People tend to lose energy when they feel attacked. And as I said, we need to stay inspired and engaged. And I don't want to see people, um, losing spirit or losing heart because they are attacked in these ways. So that's why I'm sharing these thoughts with you so that if you had an already cottoned on to these fallacies a then maybe this is helpful to know how to respond or how to at least not let these kind of criticisms get you down. So with that in mind, what do we make of this charge? That we're hypocrites? I'm sure you've come across this on social media. If you make the point that you're attending the climate strike, people will ask you, are you going to wear clothes? Cause did you know that they made out of petroleum products? Oh and how are you going to get to the protests?
Are you going to drive there? Are you going to catch public transport? Well all that too is powered by electricity and diesel. The logic is if you benefit from the system, you're not allowed to call for it to be changed or improved.
The answer to this argument is in our historical record, the historical record of our species is one of transitioning from one source of energy to another from one way of doing things to another. There is never been a case of group of people saying let's power our society, our economy differently, and then the next day they did that and so because it's always been about transitions, there has always been a massive overlap between old ways and new ways of doing things. Again, if we're looking for examples, history is our friend. People in the northern United States who are against slavery were wearing cotton picked by slaves.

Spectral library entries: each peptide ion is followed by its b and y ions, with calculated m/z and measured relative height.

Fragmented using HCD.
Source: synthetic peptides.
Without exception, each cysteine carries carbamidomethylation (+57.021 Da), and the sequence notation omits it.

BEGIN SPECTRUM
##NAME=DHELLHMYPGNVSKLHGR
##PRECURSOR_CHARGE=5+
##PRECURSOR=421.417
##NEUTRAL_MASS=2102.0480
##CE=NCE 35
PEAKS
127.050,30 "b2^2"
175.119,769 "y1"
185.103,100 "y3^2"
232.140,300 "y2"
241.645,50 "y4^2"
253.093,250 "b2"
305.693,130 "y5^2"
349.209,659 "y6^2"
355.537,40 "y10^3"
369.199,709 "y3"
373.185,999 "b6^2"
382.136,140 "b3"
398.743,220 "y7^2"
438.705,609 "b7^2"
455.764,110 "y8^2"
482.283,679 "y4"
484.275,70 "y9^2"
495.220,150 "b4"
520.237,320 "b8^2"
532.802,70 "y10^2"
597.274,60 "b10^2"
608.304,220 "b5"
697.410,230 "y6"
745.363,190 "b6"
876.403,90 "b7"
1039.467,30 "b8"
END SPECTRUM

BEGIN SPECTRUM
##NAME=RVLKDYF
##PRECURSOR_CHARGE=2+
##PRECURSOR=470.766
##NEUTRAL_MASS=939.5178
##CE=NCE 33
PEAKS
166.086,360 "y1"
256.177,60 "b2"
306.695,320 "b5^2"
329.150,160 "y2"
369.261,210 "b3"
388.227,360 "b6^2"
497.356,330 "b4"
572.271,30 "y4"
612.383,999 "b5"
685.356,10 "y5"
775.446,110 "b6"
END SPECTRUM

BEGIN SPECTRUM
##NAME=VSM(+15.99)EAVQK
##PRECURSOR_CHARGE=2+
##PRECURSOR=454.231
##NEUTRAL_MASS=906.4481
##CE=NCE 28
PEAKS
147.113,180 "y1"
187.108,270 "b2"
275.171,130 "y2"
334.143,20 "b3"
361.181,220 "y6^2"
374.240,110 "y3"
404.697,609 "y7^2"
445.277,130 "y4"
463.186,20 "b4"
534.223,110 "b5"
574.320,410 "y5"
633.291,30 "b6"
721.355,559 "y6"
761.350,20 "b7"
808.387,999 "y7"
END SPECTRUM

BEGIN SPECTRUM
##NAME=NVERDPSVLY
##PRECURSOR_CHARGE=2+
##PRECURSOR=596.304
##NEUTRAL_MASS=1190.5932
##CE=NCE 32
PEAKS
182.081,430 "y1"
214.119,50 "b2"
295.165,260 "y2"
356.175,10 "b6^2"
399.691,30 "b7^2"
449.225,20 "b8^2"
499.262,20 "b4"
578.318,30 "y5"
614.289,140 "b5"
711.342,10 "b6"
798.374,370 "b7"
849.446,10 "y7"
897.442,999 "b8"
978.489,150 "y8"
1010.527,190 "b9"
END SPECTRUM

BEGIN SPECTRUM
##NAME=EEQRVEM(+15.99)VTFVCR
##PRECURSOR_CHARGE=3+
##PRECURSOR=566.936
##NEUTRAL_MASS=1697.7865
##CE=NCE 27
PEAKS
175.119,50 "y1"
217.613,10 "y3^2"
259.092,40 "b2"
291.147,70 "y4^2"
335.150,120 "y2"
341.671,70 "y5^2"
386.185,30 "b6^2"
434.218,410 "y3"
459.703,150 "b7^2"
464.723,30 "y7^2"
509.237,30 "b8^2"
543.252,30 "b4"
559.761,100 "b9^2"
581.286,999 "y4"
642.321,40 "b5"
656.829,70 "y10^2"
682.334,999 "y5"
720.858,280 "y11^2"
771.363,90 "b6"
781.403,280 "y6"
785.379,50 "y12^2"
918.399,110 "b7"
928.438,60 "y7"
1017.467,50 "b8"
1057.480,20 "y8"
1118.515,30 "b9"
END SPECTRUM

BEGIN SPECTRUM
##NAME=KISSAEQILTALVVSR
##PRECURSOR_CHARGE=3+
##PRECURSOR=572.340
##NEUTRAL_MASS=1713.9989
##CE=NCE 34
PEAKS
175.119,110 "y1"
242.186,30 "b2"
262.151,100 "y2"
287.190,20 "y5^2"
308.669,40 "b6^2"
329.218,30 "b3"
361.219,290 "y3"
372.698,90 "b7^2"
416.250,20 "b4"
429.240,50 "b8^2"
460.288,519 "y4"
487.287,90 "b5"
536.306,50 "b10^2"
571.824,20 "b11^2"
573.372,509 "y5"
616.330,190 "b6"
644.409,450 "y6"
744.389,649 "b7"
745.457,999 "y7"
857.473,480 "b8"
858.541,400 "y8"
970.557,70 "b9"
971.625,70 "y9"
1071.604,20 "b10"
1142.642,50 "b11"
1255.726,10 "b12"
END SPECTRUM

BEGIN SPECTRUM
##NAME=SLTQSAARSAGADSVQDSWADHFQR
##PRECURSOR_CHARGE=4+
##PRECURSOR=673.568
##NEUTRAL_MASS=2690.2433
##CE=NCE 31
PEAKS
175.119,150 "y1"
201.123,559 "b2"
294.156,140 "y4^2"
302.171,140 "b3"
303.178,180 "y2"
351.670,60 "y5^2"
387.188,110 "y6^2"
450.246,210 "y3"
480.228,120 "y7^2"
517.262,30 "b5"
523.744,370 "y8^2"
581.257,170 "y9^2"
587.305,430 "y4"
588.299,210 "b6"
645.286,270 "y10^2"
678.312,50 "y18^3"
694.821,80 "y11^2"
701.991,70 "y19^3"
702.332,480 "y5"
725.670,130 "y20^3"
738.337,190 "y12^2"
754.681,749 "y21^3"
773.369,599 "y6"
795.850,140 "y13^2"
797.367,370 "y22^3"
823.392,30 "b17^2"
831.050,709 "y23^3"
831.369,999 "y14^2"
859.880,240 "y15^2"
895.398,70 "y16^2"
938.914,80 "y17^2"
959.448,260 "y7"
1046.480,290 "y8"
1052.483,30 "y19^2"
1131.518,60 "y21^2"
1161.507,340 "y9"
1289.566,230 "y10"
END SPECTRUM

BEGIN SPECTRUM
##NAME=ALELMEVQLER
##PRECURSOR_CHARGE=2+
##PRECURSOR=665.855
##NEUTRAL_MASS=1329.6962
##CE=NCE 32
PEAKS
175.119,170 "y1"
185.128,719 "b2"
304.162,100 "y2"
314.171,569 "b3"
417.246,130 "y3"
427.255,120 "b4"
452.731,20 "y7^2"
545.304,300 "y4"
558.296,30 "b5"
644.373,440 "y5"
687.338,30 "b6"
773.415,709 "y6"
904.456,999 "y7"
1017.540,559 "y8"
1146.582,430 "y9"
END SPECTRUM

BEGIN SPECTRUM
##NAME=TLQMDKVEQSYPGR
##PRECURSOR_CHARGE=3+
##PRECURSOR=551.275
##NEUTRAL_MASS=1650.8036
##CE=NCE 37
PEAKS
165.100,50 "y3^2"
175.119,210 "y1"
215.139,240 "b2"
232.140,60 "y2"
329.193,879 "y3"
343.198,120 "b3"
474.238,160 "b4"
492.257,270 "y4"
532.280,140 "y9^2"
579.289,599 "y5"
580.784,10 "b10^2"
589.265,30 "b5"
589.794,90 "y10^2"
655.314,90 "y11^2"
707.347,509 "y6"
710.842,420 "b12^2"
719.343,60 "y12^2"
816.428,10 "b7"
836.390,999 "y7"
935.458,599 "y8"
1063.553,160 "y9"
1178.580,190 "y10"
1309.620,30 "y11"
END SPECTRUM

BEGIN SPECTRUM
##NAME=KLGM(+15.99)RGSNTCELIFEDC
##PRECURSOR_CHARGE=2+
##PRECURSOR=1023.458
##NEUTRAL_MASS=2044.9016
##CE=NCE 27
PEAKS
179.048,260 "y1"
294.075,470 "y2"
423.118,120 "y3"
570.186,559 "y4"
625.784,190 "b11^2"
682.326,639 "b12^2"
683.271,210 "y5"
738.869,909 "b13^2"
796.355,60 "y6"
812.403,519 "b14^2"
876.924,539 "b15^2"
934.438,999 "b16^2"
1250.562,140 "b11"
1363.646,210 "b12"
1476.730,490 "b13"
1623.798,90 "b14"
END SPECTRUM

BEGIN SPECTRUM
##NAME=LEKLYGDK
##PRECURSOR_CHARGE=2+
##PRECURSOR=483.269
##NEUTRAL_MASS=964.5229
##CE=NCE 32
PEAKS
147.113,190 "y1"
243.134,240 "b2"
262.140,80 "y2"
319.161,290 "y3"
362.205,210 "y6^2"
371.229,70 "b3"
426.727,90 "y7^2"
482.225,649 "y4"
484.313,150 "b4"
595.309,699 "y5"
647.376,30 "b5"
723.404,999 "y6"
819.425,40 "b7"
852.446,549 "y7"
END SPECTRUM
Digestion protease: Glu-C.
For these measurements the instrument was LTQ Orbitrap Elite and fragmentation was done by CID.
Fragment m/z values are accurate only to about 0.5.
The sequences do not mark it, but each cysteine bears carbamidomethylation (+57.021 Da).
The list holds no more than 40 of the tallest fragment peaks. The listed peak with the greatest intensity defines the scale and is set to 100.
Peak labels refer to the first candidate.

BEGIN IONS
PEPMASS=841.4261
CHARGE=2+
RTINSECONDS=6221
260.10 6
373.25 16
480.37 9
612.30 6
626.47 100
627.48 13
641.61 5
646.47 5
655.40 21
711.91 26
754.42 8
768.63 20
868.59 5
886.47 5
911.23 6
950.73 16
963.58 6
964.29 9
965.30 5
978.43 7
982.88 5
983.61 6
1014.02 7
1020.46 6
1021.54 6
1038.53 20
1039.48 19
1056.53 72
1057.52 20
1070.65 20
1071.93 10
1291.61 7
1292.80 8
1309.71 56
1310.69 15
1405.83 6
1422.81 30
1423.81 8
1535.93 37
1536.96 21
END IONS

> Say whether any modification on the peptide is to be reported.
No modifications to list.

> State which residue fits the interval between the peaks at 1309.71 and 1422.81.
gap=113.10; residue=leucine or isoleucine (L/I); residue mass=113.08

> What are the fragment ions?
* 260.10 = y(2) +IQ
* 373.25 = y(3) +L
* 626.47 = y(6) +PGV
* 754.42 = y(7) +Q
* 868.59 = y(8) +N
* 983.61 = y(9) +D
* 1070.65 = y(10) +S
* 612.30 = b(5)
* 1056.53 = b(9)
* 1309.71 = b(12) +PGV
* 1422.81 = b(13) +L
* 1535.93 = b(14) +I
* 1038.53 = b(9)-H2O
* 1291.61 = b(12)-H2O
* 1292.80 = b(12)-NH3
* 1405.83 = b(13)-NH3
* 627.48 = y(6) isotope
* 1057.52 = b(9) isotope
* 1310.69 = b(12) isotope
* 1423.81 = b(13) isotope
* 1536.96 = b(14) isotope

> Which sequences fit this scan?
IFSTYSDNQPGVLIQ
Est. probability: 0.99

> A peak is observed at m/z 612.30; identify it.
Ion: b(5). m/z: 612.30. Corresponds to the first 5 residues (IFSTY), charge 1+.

That didn't mean that we're hypocrites for joining the abolition movement. It meant that they realize that we're beneficiaries of that system and they wanted to campaign to end it, but until that happened, there was no affordable way for most people to obtain cotton just as there is no affordable way for most people today to obtain electric vehicles because our system still supports and subsidizes the fossil fuel industry. But I'll come back to that in a second. The main point is, and Jamie Hen from three-fifty dot org put it really clearly in a letter to the Boston globe. We must fight in the world we have, not the world we want. The fact is what we're calling for is a transition. That is the key word. The critics are attacking as if we're saying we have to switch from fossil fuels right now. That's not what we're saying.
So the criticism that they are living is a straw man. It's attacking a position that we don't hold. We're not saying we're going to change today. We're saying we need to transition to a zero emission economy over the next 10 15 years maximum, which allows us to implement the technology which now exists in order to rely on renewables and also to create a just transition for workers in the coal mining and oil industry so that they’re not left up shit creek either. And so when you put all that together, given that we're calling for a transition using fossil fuel products from laptops and iPhones and social media and computers and getting to a rally, however you can, obviously if you can ride your bike like, like I did yesterday, great. Otherwise, public transport, if you have to drive a car, that's okay because the logic is the best use of fossil fuels today is to campaign and fight for a transition away from fossil fuels.
If that's what you're using your fossil fuel tools for, that is the best possible use for them right now in this moment of history. It's very important to understand that this criticism which tries to discredit the global climate strike movement isn't just haphazard. This is part of a much bigger narrative, a much bigger discourse, which is about discouraging people from taking collective action. It's about making us feel that unless we can make a change as individuals, unless we can live the perfect life that we envisage, then we don't have the right to speak as a collective to call upon our government to make changes. This forces us into dealing with the climate crisis as individuals, which is incredibly, well, okay. It's impossible because the very choices that we want to be able to make are not available to us. For example, the reason that we can all afford to drive cars and buy petrol is that these industries are incredibly heavily subsidized by governments, but if government subsidized the creation of, first of all, if they cut subsidies for fossil fuels and gave up those subsidies, which by the way are our tax dollars.